Characterization of pre- and post-treatment pathology after enzyme replacement therapy for Pompe disease

Beth L. Thurberg, Colleen Lynch Maloney, Charles Vaccaro, Kendra Afonso, Anne Chun Hui Tsai, Edward H. Bossen, Priya S. Kishnani, Michael O'Callaghan

Research output: Contribution to journalArticlepeer-review

226 Scopus citations


In Pompe disease, a genetic deficiency of lysosomal acid α-glucosidase, glycogen accumulates abnormally in the lysosomes of skeletal, cardiac and smooth muscle, and contributes to clinically progressive and debilitating muscle weakness. The present study involved 8 infantile-onset Pompe patients, treated weekly with 10 mg/kg of recombinant human acid α-glucosidase (rhGAA). Muscle biopsies were obtained at baseline, 12 and 52 weeks post-treatment to establish an indicator of efficacy. Several histologic strategies were employed to characterize changes in pre- and post-treatment samples, including high-resolution light microscopy and digital histomorphometry, electron microscopy, capillary density and fiber type analysis, and confocal microscopy for satellite cell activation analysis. Histomorphometric analysis was performed on muscle samples to assess glycogen depletion in response to enzyme replacement therapy (ERT). The extent of glycogen clearance varied widely among these patient samples, and correlated well with clinical outcome. Low glycogen levels, mild ultrastructural damage, a high proportion of type I fibers, and young age at baseline were all features associated with good histologic response. There was no correlation between capillary density and glycogen clearance, and activated satellite cell levels were shown to be higher in post-treatment biopsies with poor histologic responses. This histopathologic study of infantile Pompe disease provides detailed insight into the cellular progression of the disease and its response to therapy while highlighting a number of methodologies which may be employed to assess regression or progression of the associated pathology. As enzyme replacement therapy becomes more prevalent for the treatment of lysosomal storage diseases, such evaluation of post-treatment pathology will likely become a more common occurrence in the daily practice of pathologists.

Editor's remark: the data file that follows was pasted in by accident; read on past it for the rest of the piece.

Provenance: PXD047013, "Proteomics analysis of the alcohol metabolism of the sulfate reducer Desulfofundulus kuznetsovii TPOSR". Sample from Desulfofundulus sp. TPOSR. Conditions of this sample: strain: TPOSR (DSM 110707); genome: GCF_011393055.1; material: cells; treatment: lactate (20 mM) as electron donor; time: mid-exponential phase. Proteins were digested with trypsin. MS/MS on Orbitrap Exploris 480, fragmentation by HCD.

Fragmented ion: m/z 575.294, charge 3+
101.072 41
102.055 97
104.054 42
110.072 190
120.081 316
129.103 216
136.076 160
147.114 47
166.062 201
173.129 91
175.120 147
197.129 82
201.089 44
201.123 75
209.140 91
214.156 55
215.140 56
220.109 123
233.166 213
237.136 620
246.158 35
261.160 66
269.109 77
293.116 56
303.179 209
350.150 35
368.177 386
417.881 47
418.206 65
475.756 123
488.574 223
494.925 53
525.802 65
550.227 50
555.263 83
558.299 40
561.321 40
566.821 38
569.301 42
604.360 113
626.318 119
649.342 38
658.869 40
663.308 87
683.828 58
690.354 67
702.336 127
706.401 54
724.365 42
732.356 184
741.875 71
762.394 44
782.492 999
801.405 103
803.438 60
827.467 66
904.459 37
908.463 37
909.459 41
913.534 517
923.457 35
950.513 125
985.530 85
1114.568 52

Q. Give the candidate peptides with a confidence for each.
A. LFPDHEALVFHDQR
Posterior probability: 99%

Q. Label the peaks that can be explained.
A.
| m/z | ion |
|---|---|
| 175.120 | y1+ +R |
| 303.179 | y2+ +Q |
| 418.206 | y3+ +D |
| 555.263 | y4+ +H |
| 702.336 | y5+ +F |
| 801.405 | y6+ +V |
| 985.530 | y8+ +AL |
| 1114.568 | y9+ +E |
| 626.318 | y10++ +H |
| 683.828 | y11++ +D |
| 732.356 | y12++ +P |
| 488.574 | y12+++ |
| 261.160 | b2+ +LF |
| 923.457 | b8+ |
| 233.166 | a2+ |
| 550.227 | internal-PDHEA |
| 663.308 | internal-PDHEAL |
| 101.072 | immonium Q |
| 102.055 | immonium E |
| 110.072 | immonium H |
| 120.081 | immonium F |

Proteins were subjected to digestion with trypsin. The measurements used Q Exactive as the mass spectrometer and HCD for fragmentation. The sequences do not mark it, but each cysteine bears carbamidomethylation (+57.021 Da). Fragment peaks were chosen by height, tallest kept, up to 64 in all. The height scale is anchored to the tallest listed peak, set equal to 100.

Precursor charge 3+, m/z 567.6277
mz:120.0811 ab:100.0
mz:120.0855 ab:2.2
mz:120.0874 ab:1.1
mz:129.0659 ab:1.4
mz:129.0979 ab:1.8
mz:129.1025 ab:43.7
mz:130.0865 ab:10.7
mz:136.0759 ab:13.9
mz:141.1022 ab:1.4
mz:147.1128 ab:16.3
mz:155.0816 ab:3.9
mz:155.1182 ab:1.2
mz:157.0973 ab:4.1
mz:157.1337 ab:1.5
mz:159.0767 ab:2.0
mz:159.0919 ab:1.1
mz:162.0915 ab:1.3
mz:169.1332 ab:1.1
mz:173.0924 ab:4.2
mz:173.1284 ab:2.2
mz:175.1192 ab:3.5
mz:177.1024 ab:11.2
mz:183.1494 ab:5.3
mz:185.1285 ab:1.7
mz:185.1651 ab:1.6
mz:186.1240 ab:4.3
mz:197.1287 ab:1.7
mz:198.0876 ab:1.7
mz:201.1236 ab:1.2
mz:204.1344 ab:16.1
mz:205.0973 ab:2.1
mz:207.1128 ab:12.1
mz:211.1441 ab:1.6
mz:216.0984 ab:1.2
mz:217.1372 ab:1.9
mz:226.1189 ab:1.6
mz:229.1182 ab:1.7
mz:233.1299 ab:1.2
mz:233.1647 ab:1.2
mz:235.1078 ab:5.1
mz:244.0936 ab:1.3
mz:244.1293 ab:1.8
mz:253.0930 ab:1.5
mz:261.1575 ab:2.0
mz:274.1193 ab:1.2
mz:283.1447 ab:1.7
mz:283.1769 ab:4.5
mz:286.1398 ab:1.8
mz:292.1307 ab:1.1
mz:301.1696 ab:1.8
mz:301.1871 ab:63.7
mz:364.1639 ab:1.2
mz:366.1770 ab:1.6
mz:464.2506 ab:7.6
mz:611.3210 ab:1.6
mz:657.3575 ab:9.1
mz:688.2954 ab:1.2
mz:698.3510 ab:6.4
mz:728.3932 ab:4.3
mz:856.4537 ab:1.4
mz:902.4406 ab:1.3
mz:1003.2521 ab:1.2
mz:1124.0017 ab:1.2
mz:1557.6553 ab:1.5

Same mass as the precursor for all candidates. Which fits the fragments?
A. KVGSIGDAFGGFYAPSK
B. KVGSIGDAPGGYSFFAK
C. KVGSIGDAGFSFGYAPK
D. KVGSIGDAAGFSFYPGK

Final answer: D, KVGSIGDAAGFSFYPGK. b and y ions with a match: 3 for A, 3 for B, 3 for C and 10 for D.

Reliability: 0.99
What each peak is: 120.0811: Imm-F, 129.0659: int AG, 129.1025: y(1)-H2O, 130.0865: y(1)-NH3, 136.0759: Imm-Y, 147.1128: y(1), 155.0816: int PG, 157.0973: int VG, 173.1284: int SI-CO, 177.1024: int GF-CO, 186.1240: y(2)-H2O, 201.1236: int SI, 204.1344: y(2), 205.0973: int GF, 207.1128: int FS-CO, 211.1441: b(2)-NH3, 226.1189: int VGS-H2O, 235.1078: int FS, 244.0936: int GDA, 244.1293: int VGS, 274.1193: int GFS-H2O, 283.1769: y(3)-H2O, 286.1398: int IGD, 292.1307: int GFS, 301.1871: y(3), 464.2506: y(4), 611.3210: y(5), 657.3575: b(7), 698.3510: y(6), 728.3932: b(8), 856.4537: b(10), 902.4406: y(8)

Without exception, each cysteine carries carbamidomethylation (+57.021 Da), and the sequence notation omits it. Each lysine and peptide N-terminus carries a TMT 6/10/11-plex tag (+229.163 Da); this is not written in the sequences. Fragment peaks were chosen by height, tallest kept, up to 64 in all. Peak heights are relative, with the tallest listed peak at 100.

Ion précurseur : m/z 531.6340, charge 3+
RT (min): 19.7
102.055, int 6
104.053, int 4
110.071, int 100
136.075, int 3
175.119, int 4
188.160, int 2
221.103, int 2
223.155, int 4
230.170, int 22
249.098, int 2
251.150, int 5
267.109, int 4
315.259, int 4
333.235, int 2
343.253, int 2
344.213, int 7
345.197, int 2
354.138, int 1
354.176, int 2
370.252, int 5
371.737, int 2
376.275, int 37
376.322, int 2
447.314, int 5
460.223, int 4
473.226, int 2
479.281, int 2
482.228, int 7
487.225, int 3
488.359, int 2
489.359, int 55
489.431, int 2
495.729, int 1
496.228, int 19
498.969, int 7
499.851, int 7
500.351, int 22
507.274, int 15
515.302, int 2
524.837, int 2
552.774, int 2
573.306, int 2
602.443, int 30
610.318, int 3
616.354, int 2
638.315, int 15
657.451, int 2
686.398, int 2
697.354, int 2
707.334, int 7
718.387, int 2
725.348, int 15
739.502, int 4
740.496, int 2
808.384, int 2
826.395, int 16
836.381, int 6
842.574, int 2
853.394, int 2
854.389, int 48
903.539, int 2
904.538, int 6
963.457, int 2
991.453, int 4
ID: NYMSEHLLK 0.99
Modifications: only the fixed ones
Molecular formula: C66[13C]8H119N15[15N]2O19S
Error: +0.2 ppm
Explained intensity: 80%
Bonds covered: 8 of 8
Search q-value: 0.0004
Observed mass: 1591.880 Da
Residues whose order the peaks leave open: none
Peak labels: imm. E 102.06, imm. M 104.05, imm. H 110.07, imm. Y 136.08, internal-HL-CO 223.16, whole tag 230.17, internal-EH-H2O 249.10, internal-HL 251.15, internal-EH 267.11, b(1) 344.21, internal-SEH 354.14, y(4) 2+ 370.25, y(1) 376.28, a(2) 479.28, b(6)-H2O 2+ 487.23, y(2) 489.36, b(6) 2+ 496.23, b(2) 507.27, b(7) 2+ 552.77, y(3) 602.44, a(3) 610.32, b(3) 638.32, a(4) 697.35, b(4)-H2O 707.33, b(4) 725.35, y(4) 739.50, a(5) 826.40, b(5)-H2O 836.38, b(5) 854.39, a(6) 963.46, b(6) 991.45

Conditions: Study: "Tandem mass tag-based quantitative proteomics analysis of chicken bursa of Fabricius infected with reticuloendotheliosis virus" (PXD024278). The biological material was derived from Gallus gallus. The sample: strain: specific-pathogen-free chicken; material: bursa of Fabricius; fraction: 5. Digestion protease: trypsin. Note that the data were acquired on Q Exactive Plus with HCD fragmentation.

Original languageEnglish (US)
Pages (from-to)1208-1220
Number of pages13
JournalLaboratory Investigation
Issue number12
StatePublished - Dec 2 2006
Externally publishedYes


  • Acid α-glucosidase
  • Enzyme replacement therapy (ERT)
  • Glycogen storage disease type II
  • Lysosomal storage disease
  • Pompe disease

ASJC Scopus subject areas

  • Pathology and Forensic Medicine
  • Molecular Biology
  • Cell Biology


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